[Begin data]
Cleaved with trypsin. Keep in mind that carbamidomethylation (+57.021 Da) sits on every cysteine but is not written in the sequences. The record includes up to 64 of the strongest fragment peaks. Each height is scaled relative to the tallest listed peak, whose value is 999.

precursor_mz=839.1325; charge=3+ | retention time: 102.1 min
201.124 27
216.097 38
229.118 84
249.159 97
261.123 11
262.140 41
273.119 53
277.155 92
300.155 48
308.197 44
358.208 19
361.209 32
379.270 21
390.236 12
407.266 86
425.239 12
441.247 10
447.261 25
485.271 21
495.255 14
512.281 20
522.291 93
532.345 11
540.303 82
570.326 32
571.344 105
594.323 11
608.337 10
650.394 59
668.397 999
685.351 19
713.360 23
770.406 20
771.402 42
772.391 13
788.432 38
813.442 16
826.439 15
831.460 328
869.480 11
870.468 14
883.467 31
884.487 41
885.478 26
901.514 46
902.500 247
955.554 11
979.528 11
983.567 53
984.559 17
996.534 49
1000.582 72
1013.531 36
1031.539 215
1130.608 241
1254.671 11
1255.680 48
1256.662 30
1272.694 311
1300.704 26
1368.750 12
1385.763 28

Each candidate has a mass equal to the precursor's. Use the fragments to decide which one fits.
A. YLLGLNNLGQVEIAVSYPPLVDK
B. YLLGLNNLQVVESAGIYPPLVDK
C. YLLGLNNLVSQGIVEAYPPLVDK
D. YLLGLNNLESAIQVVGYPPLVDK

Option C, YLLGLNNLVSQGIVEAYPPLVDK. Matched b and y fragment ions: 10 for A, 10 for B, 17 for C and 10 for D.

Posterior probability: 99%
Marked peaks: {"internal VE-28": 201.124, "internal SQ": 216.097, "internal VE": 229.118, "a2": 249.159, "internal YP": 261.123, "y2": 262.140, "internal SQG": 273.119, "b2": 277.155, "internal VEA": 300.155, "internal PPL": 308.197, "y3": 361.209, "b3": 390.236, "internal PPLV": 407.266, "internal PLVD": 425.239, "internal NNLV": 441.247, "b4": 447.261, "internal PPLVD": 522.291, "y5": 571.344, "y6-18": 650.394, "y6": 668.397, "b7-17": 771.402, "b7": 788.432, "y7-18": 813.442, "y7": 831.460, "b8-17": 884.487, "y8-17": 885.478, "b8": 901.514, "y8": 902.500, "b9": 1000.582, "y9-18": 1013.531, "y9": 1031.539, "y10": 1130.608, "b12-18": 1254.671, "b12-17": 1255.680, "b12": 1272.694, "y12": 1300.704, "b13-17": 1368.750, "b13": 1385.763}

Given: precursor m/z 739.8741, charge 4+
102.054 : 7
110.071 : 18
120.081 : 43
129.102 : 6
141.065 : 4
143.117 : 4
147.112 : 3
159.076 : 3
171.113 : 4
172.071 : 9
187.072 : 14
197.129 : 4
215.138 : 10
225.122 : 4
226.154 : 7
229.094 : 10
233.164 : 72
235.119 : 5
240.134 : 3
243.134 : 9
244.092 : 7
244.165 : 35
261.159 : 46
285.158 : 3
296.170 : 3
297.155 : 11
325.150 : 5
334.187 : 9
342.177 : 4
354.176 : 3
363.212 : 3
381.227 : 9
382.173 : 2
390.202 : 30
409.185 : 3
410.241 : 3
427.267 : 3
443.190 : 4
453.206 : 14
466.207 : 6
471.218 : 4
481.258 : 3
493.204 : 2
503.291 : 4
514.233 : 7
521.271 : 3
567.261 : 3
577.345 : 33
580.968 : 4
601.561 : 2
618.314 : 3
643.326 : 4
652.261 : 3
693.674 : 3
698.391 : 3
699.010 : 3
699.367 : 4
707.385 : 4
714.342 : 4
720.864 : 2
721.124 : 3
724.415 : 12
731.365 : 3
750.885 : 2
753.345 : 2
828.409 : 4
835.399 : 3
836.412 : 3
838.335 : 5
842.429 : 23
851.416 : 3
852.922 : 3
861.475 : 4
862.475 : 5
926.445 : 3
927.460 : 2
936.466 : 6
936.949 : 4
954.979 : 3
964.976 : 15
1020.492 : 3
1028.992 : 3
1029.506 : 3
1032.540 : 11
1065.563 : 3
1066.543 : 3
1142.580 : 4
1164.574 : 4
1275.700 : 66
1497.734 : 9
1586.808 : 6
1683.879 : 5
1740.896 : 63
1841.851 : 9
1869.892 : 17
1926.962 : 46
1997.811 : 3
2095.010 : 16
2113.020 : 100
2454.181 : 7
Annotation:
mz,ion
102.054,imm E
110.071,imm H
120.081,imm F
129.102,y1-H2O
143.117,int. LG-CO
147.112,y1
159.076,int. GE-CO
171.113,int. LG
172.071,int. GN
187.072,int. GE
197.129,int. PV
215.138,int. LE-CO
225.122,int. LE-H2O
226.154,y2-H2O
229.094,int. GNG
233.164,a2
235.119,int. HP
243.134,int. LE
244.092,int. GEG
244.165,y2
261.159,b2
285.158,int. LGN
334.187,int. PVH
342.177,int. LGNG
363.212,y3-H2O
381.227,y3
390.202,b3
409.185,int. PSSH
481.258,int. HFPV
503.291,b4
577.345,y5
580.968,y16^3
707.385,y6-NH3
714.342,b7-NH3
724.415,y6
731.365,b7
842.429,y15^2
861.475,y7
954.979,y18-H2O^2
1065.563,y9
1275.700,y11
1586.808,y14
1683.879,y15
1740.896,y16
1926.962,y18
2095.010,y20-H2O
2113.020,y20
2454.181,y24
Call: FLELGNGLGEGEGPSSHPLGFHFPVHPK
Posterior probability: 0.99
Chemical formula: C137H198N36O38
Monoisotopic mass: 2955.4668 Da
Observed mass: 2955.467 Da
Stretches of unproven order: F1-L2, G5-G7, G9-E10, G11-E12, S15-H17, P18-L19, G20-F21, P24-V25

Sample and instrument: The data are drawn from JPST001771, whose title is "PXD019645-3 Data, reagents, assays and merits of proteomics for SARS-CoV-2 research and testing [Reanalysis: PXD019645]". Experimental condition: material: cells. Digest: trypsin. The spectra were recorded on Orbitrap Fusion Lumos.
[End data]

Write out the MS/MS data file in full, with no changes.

Cleaved with trypsin. Keep in mind that carbamidomethylation (+57.021 Da) sits on every cysteine but is not written in the sequences. The record includes up to 64 of the strongest fragment peaks. Each height is scaled relative to the tallest listed peak, whose value is 999.

precursor_mz=839.1325; charge=3+ | retention time: 102.1 min
201.124 27
216.097 38
229.118 84
249.159 97
261.123 11
262.140 41
273.119 53
277.155 92
300.155 48
308.197 44
358.208 19
361.209 32
379.270 21
390.236 12
407.266 86
425.239 12
441.247 10
447.261 25
485.271 21
495.255 14
512.281 20
522.291 93
532.345 11
540.303 82
570.326 32
571.344 105
594.323 11
608.337 10
650.394 59
668.397 999
685.351 19
713.360 23
770.406 20
771.402 42
772.391 13
788.432 38
813.442 16
826.439 15
831.460 328
869.480 11
870.468 14
883.467 31
884.487 41
885.478 26
901.514 46
902.500 247
955.554 11
979.528 11
983.567 53
984.559 17
996.534 49
1000.582 72
1013.531 36
1031.539 215
1130.608 241
1254.671 11
1255.680 48
1256.662 30
1272.694 311
1300.704 26
1368.750 12
1385.763 28

Each candidate has a mass equal to the precursor's. Use the fragments to decide which one fits.
A. YLLGLNNLGQVEIAVSYPPLVDK
B. YLLGLNNLQVVESAGIYPPLVDK
C. YLLGLNNLVSQGIVEAYPPLVDK
D. YLLGLNNLESAIQVVGYPPLVDK

Option C, YLLGLNNLVSQGIVEAYPPLVDK. Matched b and y fragment ions: 10 for A, 10 for B, 17 for C and 10 for D.

Posterior probability: 99%
Marked peaks: {"internal VE-28": 201.124, "internal SQ": 216.097, "internal VE": 229.118, "a2": 249.159, "internal YP": 261.123, "y2": 262.140, "internal SQG": 273.119, "b2": 277.155, "internal VEA": 300.155, "internal PPL": 308.197, "y3": 361.209, "b3": 390.236, "internal PPLV": 407.266, "internal PLVD": 425.239, "internal NNLV": 441.247, "b4": 447.261, "internal PPLVD": 522.291, "y5": 571.344, "y6-18": 650.394, "y6": 668.397, "b7-17": 771.402, "b7": 788.432, "y7-18": 813.442, "y7": 831.460, "b8-17": 884.487, "y8-17": 885.478, "b8": 901.514, "y8": 902.500, "b9": 1000.582, "y9-18": 1013.531, "y9": 1031.539, "y10": 1130.608, "b12-18": 1254.671, "b12-17": 1255.680, "b12": 1272.694, "y12": 1300.704, "b13-17": 1368.750, "b13": 1385.763}

Given: precursor m/z 739.8741, charge 4+
102.054 : 7
110.071 : 18
120.081 : 43
129.102 : 6
141.065 : 4
143.117 : 4
147.112 : 3
159.076 : 3
171.113 : 4
172.071 : 9
187.072 : 14
197.129 : 4
215.138 : 10
225.122 : 4
226.154 : 7
229.094 : 10
233.164 : 72
235.119 : 5
240.134 : 3
243.134 : 9
244.092 : 7
244.165 : 35
261.159 : 46
285.158 : 3
296.170 : 3
297.155 : 11
325.150 : 5
334.187 : 9
342.177 : 4
354.176 : 3
363.212 : 3
381.227 : 9
382.173 : 2
390.202 : 30
409.185 : 3
410.241 : 3
427.267 : 3
443.190 : 4
453.206 : 14
466.207 : 6
471.218 : 4
481.258 : 3
493.204 : 2
503.291 : 4
514.233 : 7
521.271 : 3
567.261 : 3
577.345 : 33
580.968 : 4
601.561 : 2
618.314 : 3
643.326 : 4
652.261 : 3
693.674 : 3
698.391 : 3
699.010 : 3
699.367 : 4
707.385 : 4
714.342 : 4
720.864 : 2
721.124 : 3
724.415 : 12
731.365 : 3
750.885 : 2
753.345 : 2
828.409 : 4
835.399 : 3
836.412 : 3
838.335 : 5
842.429 : 23
851.416 : 3
852.922 : 3
861.475 : 4
862.475 : 5
926.445 : 3
927.460 : 2
936.466 : 6
936.949 : 4
954.979 : 3
964.976 : 15
1020.492 : 3
1028.992 : 3
1029.506 : 3
1032.540 : 11
1065.563 : 3
1066.543 : 3
1142.580 : 4
1164.574 : 4
1275.700 : 66
1497.734 : 9
1586.808 : 6
1683.879 : 5
1740.896 : 63
1841.851 : 9
1869.892 : 17
1926.962 : 46
1997.811 : 3
2095.010 : 16
2113.020 : 100
2454.181 : 7
Annotation:
mz,ion
102.054,imm E
110.071,imm H
120.081,imm F
129.102,y1-H2O
143.117,int. LG-CO
147.112,y1
159.076,int. GE-CO
171.113,int. LG
172.071,int. GN
187.072,int. GE
197.129,int. PV
215.138,int. LE-CO
225.122,int. LE-H2O
226.154,y2-H2O
229.094,int. GNG
233.164,a2
235.119,int. HP
243.134,int. LE
244.092,int. GEG
244.165,y2
261.159,b2
285.158,int. LGN
334.187,int. PVH
342.177,int. LGNG
363.212,y3-H2O
381.227,y3
390.202,b3
409.185,int. PSSH
481.258,int. HFPV
503.291,b4
577.345,y5
580.968,y16^3
707.385,y6-NH3
714.342,b7-NH3
724.415,y6
731.365,b7
842.429,y15^2
861.475,y7
954.979,y18-H2O^2
1065.563,y9
1275.700,y11
1586.808,y14
1683.879,y15
1740.896,y16
1926.962,y18
2095.010,y20-H2O
2113.020,y20
2454.181,y24
Call: FLELGNGLGEGEGPSSHPLGFHFPVHPK
Posterior probability: 0.99
Chemical formula: C137H198N36O38
Monoisotopic mass: 2955.4668 Da
Observed mass: 2955.467 Da
Stretches of unproven order: F1-L2, G5-G7, G9-E10, G11-E12, S15-H17, P18-L19, G20-F21, P24-V25

Sample and instrument: The data are drawn from JPST001771, whose title is "PXD019645-3 Data, reagents, assays and merits of proteomics for SARS-CoV-2 research and testing [Reanalysis: PXD019645]". Experimental condition: material: cells. Digest: trypsin. The spectra were recorded on Orbitrap Fusion Lumos.